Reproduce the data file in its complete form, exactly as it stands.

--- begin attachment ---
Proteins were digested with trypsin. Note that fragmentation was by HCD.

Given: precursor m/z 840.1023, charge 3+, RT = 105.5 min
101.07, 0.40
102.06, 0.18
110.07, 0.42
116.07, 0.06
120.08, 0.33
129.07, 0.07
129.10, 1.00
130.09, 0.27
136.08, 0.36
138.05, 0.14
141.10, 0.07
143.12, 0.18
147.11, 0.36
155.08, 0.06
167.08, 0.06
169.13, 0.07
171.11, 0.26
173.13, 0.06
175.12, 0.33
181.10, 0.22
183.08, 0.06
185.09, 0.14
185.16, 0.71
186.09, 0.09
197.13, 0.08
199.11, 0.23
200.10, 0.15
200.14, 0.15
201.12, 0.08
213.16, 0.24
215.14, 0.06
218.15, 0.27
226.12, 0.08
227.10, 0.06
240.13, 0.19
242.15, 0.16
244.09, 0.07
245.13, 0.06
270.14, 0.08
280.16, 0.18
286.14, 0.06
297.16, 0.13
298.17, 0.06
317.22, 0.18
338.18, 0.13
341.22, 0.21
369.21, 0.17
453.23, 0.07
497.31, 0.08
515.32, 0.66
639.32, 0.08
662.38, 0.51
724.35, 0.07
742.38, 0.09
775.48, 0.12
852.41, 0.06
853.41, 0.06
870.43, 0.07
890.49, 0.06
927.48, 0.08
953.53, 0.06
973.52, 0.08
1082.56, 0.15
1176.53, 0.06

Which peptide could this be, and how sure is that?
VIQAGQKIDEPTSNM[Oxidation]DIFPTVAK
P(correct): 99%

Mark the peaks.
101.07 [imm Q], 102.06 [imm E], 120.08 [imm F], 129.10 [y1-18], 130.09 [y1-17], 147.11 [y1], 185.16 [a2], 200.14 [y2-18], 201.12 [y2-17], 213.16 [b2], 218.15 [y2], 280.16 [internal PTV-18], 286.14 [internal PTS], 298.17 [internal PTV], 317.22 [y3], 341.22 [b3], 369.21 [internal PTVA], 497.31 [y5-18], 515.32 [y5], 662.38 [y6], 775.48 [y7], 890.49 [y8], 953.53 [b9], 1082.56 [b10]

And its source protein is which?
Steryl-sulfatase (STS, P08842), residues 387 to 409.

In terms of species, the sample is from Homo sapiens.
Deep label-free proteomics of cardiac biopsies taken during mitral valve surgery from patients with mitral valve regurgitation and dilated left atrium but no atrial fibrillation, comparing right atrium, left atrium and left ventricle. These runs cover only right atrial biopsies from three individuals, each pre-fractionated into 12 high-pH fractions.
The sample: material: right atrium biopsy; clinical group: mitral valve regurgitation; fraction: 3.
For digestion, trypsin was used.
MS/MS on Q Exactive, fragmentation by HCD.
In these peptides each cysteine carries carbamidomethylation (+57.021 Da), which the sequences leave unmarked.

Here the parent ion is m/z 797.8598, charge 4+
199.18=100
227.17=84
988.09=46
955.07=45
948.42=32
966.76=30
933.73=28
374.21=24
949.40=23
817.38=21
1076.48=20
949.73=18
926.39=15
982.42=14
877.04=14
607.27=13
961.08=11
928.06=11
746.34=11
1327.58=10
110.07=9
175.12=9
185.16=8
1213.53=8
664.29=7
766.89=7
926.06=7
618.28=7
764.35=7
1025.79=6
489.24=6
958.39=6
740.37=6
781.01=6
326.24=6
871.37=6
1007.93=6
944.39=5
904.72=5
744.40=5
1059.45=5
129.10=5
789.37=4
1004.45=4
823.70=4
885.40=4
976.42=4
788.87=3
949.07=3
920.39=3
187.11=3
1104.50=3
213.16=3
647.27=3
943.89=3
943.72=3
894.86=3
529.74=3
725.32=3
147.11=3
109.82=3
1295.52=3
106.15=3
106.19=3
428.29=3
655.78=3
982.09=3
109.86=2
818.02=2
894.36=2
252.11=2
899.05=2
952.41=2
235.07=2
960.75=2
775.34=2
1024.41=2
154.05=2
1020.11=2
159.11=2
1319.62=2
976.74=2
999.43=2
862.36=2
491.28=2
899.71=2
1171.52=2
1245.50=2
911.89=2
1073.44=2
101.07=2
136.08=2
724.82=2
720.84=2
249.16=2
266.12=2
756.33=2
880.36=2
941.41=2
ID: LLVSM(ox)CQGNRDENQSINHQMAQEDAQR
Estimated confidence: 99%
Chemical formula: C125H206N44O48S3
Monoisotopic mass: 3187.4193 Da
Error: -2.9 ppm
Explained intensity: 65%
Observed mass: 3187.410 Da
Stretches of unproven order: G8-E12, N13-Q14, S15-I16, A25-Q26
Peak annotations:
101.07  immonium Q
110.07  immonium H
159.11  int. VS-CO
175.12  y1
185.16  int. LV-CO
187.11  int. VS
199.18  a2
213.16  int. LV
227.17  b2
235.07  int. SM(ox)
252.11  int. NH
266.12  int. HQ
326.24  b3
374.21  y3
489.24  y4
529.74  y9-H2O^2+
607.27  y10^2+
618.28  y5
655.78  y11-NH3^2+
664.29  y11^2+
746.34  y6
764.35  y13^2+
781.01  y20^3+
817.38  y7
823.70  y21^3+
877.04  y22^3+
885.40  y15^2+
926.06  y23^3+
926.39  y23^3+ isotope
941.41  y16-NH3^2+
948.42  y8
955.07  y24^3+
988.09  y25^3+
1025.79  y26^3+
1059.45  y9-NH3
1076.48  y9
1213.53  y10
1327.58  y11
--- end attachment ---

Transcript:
Proteins were digested with trypsin. Note that fragmentation was by HCD.

Given: precursor m/z 840.1023, charge 3+, RT = 105.5 min
101.07, 0.40
102.06, 0.18
110.07, 0.42
116.07, 0.06
120.08, 0.33
129.07, 0.07
129.10, 1.00
130.09, 0.27
136.08, 0.36
138.05, 0.14
141.10, 0.07
143.12, 0.18
147.11, 0.36
155.08, 0.06
167.08, 0.06
169.13, 0.07
171.11, 0.26
173.13, 0.06
175.12, 0.33
181.10, 0.22
183.08, 0.06
185.09, 0.14
185.16, 0.71
186.09, 0.09
197.13, 0.08
199.11, 0.23
200.10, 0.15
200.14, 0.15
201.12, 0.08
213.16, 0.24
215.14, 0.06
218.15, 0.27
226.12, 0.08
227.10, 0.06
240.13, 0.19
242.15, 0.16
244.09, 0.07
245.13, 0.06
270.14, 0.08
280.16, 0.18
286.14, 0.06
297.16, 0.13
298.17, 0.06
317.22, 0.18
338.18, 0.13
341.22, 0.21
369.21, 0.17
453.23, 0.07
497.31, 0.08
515.32, 0.66
639.32, 0.08
662.38, 0.51
724.35, 0.07
742.38, 0.09
775.48, 0.12
852.41, 0.06
853.41, 0.06
870.43, 0.07
890.49, 0.06
927.48, 0.08
953.53, 0.06
973.52, 0.08
1082.56, 0.15
1176.53, 0.06

Which peptide could this be, and how sure is that?
VIQAGQKIDEPTSNM[Oxidation]DIFPTVAK
P(correct): 99%

Mark the peaks.
101.07 [imm Q], 102.06 [imm E], 120.08 [imm F], 129.10 [y1-18], 130.09 [y1-17], 147.11 [y1], 185.16 [a2], 200.14 [y2-18], 201.12 [y2-17], 213.16 [b2], 218.15 [y2], 280.16 [internal PTV-18], 286.14 [internal PTS], 298.17 [internal PTV], 317.22 [y3], 341.22 [b3], 369.21 [internal PTVA], 497.31 [y5-18], 515.32 [y5], 662.38 [y6], 775.48 [y7], 890.49 [y8], 953.53 [b9], 1082.56 [b10]

And its source protein is which?
Steryl-sulfatase (STS, P08842), residues 387 to 409.

In terms of species, the sample is from Homo sapiens.
Deep label-free proteomics of cardiac biopsies taken during mitral valve surgery from patients with mitral valve regurgitation and dilated left atrium but no atrial fibrillation, comparing right atrium, left atrium and left ventricle. These runs cover only right atrial biopsies from three individuals, each pre-fractionated into 12 high-pH fractions.
The sample: material: right atrium biopsy; clinical group: mitral valve regurgitation; fraction: 3.
For digestion, trypsin was used.
MS/MS on Q Exactive, fragmentation by HCD.
In these peptides each cysteine carries carbamidomethylation (+57.021 Da), which the sequences leave unmarked.

Here the parent ion is m/z 797.8598, charge 4+
199.18=100
227.17=84
988.09=46
955.07=45
948.42=32
966.76=30
933.73=28
374.21=24
949.40=23
817.38=21
1076.48=20
949.73=18
926.39=15
982.42=14
877.04=14
607.27=13
961.08=11
928.06=11
746.34=11
1327.58=10
110.07=9
175.12=9
185.16=8
1213.53=8
664.29=7
766.89=7
926.06=7
618.28=7
764.35=7
1025.79=6
489.24=6
958.39=6
740.37=6
781.01=6
326.24=6
871.37=6
1007.93=6
944.39=5
904.72=5
744.40=5
1059.45=5
129.10=5
789.37=4
1004.45=4
823.70=4
885.40=4
976.42=4
788.87=3
949.07=3
920.39=3
187.11=3
1104.50=3
213.16=3
647.27=3
943.89=3
943.72=3
894.86=3
529.74=3
725.32=3
147.11=3
109.82=3
1295.52=3
106.15=3
106.19=3
428.29=3
655.78=3
982.09=3
109.86=2
818.02=2
894.36=2
252.11=2
899.05=2
952.41=2
235.07=2
960.75=2
775.34=2
1024.41=2
154.05=2
1020.11=2
159.11=2
1319.62=2
976.74=2
999.43=2
862.36=2
491.28=2
899.71=2
1171.52=2
1245.50=2
911.89=2
1073.44=2
101.07=2
136.08=2
724.82=2
720.84=2
249.16=2
266.12=2
756.33=2
880.36=2
941.41=2
ID: LLVSM(ox)CQGNRDENQSINHQMAQEDAQR
Estimated confidence: 99%
Chemical formula: C125H206N44O48S3
Monoisotopic mass: 3187.4193 Da
Error: -2.9 ppm
Explained intensity: 65%
Observed mass: 3187.410 Da
Stretches of unproven order: G8-E12, N13-Q14, S15-I16, A25-Q26
Peak annotations:
101.07  immonium Q
110.07  immonium H
159.11  int. VS-CO
175.12  y1
185.16  int. LV-CO
187.11  int. VS
199.18  a2
213.16  int. LV
227.17  b2
235.07  int. SM(ox)
252.11  int. NH
266.12  int. HQ
326.24  b3
374.21  y3
489.24  y4
529.74  y9-H2O^2+
607.27  y10^2+
618.28  y5
655.78  y11-NH3^2+
664.29  y11^2+
746.34  y6
764.35  y13^2+
781.01  y20^3+
817.38  y7
823.70  y21^3+
877.04  y22^3+
885.40  y15^2+
926.06  y23^3+
926.39  y23^3+ isotope
941.41  y16-NH3^2+
948.42  y8
955.07  y24^3+
988.09  y25^3+
1025.79  y26^3+
1059.45  y9-NH3
1076.48  y9
1213.53  y10
1327.58  y11